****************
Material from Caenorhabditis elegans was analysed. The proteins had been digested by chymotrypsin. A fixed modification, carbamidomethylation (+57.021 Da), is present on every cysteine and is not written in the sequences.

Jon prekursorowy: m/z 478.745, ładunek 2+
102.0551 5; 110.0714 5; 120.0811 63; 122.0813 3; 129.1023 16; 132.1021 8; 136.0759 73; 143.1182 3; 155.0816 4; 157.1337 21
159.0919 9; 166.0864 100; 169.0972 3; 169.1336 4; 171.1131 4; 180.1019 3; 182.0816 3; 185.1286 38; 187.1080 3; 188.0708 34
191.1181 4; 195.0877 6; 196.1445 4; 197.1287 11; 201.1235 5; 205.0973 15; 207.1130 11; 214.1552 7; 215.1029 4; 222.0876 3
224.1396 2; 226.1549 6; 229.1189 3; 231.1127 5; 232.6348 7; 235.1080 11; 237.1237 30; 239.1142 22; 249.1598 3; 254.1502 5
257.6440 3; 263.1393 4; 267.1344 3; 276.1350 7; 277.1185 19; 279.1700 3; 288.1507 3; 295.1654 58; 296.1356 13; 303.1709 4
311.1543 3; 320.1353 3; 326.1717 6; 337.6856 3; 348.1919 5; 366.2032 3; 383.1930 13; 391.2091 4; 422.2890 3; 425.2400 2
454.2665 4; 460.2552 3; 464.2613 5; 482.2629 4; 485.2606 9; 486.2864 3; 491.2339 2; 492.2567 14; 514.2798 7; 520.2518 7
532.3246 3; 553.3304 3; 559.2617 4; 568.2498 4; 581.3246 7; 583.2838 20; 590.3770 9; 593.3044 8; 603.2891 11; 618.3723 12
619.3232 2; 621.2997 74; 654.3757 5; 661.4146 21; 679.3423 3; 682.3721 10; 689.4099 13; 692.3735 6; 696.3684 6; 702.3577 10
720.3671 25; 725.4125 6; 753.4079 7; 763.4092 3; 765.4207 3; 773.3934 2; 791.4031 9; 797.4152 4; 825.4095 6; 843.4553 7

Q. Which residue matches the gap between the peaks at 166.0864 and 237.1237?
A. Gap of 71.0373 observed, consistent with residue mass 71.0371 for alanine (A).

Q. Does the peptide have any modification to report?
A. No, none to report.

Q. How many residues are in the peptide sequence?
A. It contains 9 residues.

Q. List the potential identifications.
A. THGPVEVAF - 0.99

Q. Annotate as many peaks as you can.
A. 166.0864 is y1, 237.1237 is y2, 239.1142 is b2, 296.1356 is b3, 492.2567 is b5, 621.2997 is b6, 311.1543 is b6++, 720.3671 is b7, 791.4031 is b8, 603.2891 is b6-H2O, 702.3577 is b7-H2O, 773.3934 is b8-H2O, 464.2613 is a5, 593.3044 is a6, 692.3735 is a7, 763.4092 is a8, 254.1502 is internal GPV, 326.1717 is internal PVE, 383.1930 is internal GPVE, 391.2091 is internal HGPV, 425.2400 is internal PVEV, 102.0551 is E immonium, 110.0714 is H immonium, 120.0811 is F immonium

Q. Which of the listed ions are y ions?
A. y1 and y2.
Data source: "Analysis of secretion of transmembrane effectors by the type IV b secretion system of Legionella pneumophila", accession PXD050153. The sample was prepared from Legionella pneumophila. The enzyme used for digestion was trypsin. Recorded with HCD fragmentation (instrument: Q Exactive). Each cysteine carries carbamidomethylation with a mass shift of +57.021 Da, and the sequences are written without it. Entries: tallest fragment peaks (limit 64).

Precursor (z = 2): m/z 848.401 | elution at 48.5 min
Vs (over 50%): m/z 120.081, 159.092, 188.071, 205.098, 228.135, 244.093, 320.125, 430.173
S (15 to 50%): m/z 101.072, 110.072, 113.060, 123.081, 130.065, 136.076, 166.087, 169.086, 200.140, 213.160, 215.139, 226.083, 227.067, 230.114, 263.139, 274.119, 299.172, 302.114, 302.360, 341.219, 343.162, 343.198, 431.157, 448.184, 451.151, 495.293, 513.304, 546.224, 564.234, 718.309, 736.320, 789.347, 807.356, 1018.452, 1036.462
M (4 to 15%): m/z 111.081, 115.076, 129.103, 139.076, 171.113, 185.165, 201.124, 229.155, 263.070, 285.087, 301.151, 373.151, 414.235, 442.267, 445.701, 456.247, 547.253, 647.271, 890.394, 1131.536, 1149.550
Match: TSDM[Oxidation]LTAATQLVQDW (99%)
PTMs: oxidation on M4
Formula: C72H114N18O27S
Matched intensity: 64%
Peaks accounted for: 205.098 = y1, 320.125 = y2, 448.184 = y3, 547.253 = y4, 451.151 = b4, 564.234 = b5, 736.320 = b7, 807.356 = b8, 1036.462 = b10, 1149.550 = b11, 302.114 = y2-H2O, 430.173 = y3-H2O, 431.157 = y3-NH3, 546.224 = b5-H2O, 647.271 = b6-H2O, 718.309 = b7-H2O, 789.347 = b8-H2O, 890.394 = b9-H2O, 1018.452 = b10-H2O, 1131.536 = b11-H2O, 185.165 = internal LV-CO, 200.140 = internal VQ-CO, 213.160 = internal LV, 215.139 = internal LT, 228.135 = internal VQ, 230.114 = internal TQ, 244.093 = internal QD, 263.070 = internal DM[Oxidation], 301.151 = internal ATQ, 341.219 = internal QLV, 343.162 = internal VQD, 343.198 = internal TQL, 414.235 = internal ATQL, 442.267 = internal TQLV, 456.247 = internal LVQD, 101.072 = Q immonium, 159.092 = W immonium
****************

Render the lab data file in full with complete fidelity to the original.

Material from Caenorhabditis elegans was analysed. The proteins had been digested by chymotrypsin. A fixed modification, carbamidomethylation (+57.021 Da), is present on every cysteine and is not written in the sequences.

Jon prekursorowy: m/z 478.745, ładunek 2+
102.0551 5; 110.0714 5; 120.0811 63; 122.0813 3; 129.1023 16; 132.1021 8; 136.0759 73; 143.1182 3; 155.0816 4; 157.1337 21
159.0919 9; 166.0864 100; 169.0972 3; 169.1336 4; 171.1131 4; 180.1019 3; 182.0816 3; 185.1286 38; 187.1080 3; 188.0708 34
191.1181 4; 195.0877 6; 196.1445 4; 197.1287 11; 201.1235 5; 205.0973 15; 207.1130 11; 214.1552 7; 215.1029 4; 222.0876 3
224.1396 2; 226.1549 6; 229.1189 3; 231.1127 5; 232.6348 7; 235.1080 11; 237.1237 30; 239.1142 22; 249.1598 3; 254.1502 5
257.6440 3; 263.1393 4; 267.1344 3; 276.1350 7; 277.1185 19; 279.1700 3; 288.1507 3; 295.1654 58; 296.1356 13; 303.1709 4
311.1543 3; 320.1353 3; 326.1717 6; 337.6856 3; 348.1919 5; 366.2032 3; 383.1930 13; 391.2091 4; 422.2890 3; 425.2400 2
454.2665 4; 460.2552 3; 464.2613 5; 482.2629 4; 485.2606 9; 486.2864 3; 491.2339 2; 492.2567 14; 514.2798 7; 520.2518 7
532.3246 3; 553.3304 3; 559.2617 4; 568.2498 4; 581.3246 7; 583.2838 20; 590.3770 9; 593.3044 8; 603.2891 11; 618.3723 12
619.3232 2; 621.2997 74; 654.3757 5; 661.4146 21; 679.3423 3; 682.3721 10; 689.4099 13; 692.3735 6; 696.3684 6; 702.3577 10
720.3671 25; 725.4125 6; 753.4079 7; 763.4092 3; 765.4207 3; 773.3934 2; 791.4031 9; 797.4152 4; 825.4095 6; 843.4553 7

Q. Which residue matches the gap between the peaks at 166.0864 and 237.1237?
A. Gap of 71.0373 observed, consistent with residue mass 71.0371 for alanine (A).

Q. Does the peptide have any modification to report?
A. No, none to report.

Q. How many residues are in the peptide sequence?
A. It contains 9 residues.

Q. List the potential identifications.
A. THGPVEVAF - 0.99

Q. Annotate as many peaks as you can.
A. 166.0864 is y1, 237.1237 is y2, 239.1142 is b2, 296.1356 is b3, 492.2567 is b5, 621.2997 is b6, 311.1543 is b6++, 720.3671 is b7, 791.4031 is b8, 603.2891 is b6-H2O, 702.3577 is b7-H2O, 773.3934 is b8-H2O, 464.2613 is a5, 593.3044 is a6, 692.3735 is a7, 763.4092 is a8, 254.1502 is internal GPV, 326.1717 is internal PVE, 383.1930 is internal GPVE, 391.2091 is internal HGPV, 425.2400 is internal PVEV, 102.0551 is E immonium, 110.0714 is H immonium, 120.0811 is F immonium

Q. Which of the listed ions are y ions?
A. y1 and y2.
Data source: "Analysis of secretion of transmembrane effectors by the type IV b secretion system of Legionella pneumophila", accession PXD050153. The sample was prepared from Legionella pneumophila. The enzyme used for digestion was trypsin. Recorded with HCD fragmentation (instrument: Q Exactive). Each cysteine carries carbamidomethylation with a mass shift of +57.021 Da, and the sequences are written without it. Entries: tallest fragment peaks (limit 64).

Precursor (z = 2): m/z 848.401 | elution at 48.5 min
Vs (over 50%): m/z 120.081, 159.092, 188.071, 205.098, 228.135, 244.093, 320.125, 430.173
S (15 to 50%): m/z 101.072, 110.072, 113.060, 123.081, 130.065, 136.076, 166.087, 169.086, 200.140, 213.160, 215.139, 226.083, 227.067, 230.114, 263.139, 274.119, 299.172, 302.114, 302.360, 341.219, 343.162, 343.198, 431.157, 448.184, 451.151, 495.293, 513.304, 546.224, 564.234, 718.309, 736.320, 789.347, 807.356, 1018.452, 1036.462
M (4 to 15%): m/z 111.081, 115.076, 129.103, 139.076, 171.113, 185.165, 201.124, 229.155, 263.070, 285.087, 301.151, 373.151, 414.235, 442.267, 445.701, 456.247, 547.253, 647.271, 890.394, 1131.536, 1149.550
Match: TSDM[Oxidation]LTAATQLVQDW (99%)
PTMs: oxidation on M4
Formula: C72H114N18O27S
Matched intensity: 64%
Peaks accounted for: 205.098 = y1, 320.125 = y2, 448.184 = y3, 547.253 = y4, 451.151 = b4, 564.234 = b5, 736.320 = b7, 807.356 = b8, 1036.462 = b10, 1149.550 = b11, 302.114 = y2-H2O, 430.173 = y3-H2O, 431.157 = y3-NH3, 546.224 = b5-H2O, 647.271 = b6-H2O, 718.309 = b7-H2O, 789.347 = b8-H2O, 890.394 = b9-H2O, 1018.452 = b10-H2O, 1131.536 = b11-H2O, 185.165 = internal LV-CO, 200.140 = internal VQ-CO, 213.160 = internal LV, 215.139 = internal LT, 228.135 = internal VQ, 230.114 = internal TQ, 244.093 = internal QD, 263.070 = internal DM[Oxidation], 301.151 = internal ATQ, 341.219 = internal QLV, 343.162 = internal VQD, 343.198 = internal TQL, 414.235 = internal ATQL, 442.267 = internal TQLV, 456.247 = internal LVQD, 101.072 = Q immonium, 159.092 = W immonium